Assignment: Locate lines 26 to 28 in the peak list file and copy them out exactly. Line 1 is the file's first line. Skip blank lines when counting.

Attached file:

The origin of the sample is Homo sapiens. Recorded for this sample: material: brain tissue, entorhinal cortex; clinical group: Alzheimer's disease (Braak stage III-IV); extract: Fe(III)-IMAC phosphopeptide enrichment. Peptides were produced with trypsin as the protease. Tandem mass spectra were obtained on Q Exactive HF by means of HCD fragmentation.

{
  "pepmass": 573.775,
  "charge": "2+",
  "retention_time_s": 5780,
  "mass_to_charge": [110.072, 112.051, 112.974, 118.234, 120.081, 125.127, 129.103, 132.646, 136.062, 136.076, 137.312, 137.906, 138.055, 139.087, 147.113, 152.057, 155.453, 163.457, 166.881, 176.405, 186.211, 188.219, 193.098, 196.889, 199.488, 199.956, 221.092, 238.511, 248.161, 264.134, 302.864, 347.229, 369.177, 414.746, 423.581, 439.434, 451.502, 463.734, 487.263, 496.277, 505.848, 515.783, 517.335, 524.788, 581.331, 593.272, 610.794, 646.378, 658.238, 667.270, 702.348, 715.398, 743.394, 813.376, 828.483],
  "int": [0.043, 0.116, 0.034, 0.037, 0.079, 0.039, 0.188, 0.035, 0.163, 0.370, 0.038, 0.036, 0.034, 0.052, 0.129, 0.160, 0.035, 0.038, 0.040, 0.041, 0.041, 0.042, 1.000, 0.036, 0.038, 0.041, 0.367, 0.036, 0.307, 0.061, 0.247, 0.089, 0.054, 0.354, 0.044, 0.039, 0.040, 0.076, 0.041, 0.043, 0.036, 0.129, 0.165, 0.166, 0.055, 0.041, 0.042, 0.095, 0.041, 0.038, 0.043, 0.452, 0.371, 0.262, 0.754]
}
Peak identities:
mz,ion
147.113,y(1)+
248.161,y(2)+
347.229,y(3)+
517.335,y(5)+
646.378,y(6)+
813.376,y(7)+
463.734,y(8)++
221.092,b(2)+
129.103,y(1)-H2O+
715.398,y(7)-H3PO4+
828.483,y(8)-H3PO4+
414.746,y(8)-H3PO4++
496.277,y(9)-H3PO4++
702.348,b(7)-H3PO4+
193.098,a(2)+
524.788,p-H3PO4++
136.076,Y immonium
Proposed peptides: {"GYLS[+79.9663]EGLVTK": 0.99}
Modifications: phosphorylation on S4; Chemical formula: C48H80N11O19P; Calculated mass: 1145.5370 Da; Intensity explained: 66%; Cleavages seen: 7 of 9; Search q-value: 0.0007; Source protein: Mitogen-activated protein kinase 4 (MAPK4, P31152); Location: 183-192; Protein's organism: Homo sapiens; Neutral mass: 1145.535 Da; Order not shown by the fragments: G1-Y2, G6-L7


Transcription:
524.788,p-H3PO4++
136.076,Y immonium
Proposed peptides: {"GYLS[+79.9663]EGLVTK": 0.99}